Nearly a year ago I gave a presentation at an SPE workshop in Kuala Lumpur on the topic of selecting “appropriate scope”. This is a catchphrase coined by Twinza’s CEO, Huw Evans, and is a cornerstone of Twinza’s philosophy on project delivery. In the presentation I used elements of the Pasca A project to illustrate how significant cost savings can be delivered. These are a snapshot of the approaches that Twinza has employed during the recent oil industry downturn in order to keep the project on track for delivery. For Twinza the drop in oil price had the opposite effect to that seen in larger companies with shrinking budgets – in our case it was necessary to step up a gear in order to deliver a step change in project economics.
Also presenting at the workshop was my former boss at Independent Project Analysis, Rolando Gächter, with research on cost of offshore projects and whether more expensive “better” concepts really delivered better results. Both of us were invited to jointly present our talks to SPE Singapore a few months later, as both were complementary in their material.
This blog contains all the presentation slides that I shared with SPE, and some commentary for each slide.
Pasca A Case Study
The basis for the talk is the field development planning undertaken for the Pasca A field offshore PNG which is operated by Twinza Oil. In the context of the SPE workshop, the objective of the talk is to demonstrate that value can be delivered in the early phases of a project when the concept is being considered. During an era of high oil prices (prior to 2014) there is a perception that delivery of projects has become ‘lazy’ and the effort has focused more on delivering projects to a fast schedule rather than managing the project cost or reservoir performance. I often like to make the observation that in an ideal world, the perfect project would be fast, cheap and high quality. In the real world, you get to pick two. The car analogy works well here. If it’s fast and good, it won’t be cheap. If it’s fast and cheap it won’t be good. And finally, if it’s cheap and good, then it’s probably not going to be fast. Of course, those of you with experience of supercars will also know that fast cars are not cheap to buy, or to run. They might superficially look great, but they tend to be unreliable leading to high running costs. It’s sort of the same way with projects. If you try to deliver too fast then all sorts of problems will come back and bite you later on, leading to higher costs and poorer performance. Personally I prefer projects that focus on delivering production, reserves, at low cost and accept that it takes as long as it will take.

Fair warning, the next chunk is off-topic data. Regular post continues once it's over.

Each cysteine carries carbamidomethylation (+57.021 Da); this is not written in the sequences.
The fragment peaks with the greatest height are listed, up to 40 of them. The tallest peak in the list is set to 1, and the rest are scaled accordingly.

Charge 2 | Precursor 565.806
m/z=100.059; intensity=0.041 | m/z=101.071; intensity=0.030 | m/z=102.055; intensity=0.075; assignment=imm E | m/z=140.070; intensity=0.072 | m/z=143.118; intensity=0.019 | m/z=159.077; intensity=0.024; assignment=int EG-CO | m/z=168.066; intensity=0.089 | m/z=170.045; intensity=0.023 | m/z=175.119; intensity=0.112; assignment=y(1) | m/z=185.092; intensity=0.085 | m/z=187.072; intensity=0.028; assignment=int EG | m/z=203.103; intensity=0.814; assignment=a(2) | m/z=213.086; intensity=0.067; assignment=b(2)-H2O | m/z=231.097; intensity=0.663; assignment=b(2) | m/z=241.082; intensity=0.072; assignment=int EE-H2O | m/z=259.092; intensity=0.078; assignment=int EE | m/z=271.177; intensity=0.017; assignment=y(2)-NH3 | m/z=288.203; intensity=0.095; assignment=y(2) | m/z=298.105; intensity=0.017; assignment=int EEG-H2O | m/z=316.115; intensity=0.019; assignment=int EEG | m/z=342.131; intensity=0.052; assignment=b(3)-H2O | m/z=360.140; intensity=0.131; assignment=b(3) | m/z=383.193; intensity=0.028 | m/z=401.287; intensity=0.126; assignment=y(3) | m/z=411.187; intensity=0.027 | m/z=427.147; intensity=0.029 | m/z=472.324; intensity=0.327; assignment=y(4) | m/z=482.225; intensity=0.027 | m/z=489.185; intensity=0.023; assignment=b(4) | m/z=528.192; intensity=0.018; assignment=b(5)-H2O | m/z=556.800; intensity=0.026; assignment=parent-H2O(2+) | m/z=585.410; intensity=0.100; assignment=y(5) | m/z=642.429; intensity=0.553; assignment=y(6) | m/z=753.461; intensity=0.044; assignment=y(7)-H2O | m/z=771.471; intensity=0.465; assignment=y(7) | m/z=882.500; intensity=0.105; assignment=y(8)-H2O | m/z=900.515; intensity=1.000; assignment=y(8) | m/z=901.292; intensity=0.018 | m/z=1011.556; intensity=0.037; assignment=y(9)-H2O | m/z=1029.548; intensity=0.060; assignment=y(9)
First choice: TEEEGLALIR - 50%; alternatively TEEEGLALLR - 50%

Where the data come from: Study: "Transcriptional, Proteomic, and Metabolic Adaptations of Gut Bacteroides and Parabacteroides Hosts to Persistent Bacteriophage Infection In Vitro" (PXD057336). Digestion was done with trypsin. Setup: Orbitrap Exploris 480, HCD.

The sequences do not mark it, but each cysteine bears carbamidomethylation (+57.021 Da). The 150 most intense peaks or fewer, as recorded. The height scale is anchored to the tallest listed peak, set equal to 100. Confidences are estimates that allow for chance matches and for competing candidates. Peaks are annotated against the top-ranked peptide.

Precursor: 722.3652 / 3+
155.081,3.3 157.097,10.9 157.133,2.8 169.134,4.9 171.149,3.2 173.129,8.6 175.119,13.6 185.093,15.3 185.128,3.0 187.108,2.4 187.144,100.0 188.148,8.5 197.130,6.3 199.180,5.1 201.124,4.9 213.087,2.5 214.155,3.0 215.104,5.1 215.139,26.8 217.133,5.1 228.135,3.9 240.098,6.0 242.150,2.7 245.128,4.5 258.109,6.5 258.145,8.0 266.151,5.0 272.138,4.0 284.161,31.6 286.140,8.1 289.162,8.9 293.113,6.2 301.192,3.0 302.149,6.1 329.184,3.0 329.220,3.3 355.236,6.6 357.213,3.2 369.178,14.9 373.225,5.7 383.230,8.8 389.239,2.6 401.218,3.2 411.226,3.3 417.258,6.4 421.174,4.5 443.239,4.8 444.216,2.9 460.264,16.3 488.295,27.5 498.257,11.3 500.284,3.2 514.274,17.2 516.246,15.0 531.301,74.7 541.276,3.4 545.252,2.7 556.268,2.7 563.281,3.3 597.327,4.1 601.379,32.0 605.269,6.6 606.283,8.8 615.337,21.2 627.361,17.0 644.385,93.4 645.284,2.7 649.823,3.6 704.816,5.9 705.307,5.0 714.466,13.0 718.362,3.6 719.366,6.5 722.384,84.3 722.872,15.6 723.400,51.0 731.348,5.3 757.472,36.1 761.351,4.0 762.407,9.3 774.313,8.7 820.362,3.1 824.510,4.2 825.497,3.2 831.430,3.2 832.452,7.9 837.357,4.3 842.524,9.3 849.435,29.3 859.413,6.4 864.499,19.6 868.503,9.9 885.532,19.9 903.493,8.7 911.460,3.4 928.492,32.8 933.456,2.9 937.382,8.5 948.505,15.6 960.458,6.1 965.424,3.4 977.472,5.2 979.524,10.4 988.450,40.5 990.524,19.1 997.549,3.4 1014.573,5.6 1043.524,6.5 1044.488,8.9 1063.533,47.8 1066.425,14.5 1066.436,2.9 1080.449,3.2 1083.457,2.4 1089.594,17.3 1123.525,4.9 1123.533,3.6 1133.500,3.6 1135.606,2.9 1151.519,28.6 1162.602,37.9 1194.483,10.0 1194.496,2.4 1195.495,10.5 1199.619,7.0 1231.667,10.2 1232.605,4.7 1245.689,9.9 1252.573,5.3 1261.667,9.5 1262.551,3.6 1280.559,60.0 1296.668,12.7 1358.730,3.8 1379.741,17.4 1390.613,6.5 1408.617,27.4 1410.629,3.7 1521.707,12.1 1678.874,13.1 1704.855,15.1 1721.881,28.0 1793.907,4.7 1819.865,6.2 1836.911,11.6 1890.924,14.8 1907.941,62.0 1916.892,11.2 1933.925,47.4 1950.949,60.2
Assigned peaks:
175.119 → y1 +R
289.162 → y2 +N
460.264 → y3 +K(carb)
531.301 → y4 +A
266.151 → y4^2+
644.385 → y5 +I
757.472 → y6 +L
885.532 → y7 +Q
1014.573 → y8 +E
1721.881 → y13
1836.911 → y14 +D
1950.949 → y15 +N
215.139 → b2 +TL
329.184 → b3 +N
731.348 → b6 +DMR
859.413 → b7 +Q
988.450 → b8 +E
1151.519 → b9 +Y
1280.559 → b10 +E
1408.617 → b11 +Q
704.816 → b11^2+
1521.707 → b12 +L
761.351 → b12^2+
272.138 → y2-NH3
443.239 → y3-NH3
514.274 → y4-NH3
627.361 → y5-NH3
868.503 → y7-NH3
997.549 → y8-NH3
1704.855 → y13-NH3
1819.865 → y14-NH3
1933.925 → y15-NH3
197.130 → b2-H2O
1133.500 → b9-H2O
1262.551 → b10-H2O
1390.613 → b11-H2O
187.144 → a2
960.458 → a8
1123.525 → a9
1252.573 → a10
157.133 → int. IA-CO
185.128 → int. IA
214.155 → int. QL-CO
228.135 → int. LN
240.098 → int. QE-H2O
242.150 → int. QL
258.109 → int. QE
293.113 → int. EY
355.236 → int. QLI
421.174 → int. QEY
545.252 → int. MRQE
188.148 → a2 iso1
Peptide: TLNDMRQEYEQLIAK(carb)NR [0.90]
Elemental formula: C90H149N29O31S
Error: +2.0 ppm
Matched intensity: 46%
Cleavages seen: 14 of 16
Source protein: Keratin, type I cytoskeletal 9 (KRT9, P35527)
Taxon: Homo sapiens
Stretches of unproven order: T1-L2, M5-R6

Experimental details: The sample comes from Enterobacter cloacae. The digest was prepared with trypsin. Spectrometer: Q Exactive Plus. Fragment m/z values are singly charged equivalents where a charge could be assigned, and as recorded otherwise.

How am I qualified to give this talk? Between 2010 to 2014 I was working as a Senior Project Analyst at Independent Project Analysis (IPA) where I had the privilege of reviewing more than 100 projects in various phases from early conceptual development through to several years after start-up. This experience and the insight from IPA’s extensive project database and research, provided an invaluable understanding of what contributes to project success, what puts projects at risk, and where the myths lurk in the grey areas in between. At the time I gave this talk I had recently started at Twinza Oil and had responsibility for shaping the concept for the Pasca A field development. What a great chance to put into practice everything I had learned over the years.
What did I find when I started at Twinza Oil? The Pasca A field is a gas-condensate field in a Miocene carbonate reef, approximately 2,200 metres true vertical depth, located 100 km offshore at about 100 metres water depth. A conceptual artist impression of the surface facilities is shown in Figure 3. Resource volume estimates at the time were around several hundred bcf of wet gas, about half of which was liquids in the form of condensate and LPG. An early concept development had been undertaken with a view to use a conventional fixed platform. Running through the economics, everything looked fine. There wasn’t anything inherently wrong with the chosen concept, except that as 2014 rolled to a close, the oil price started to fall.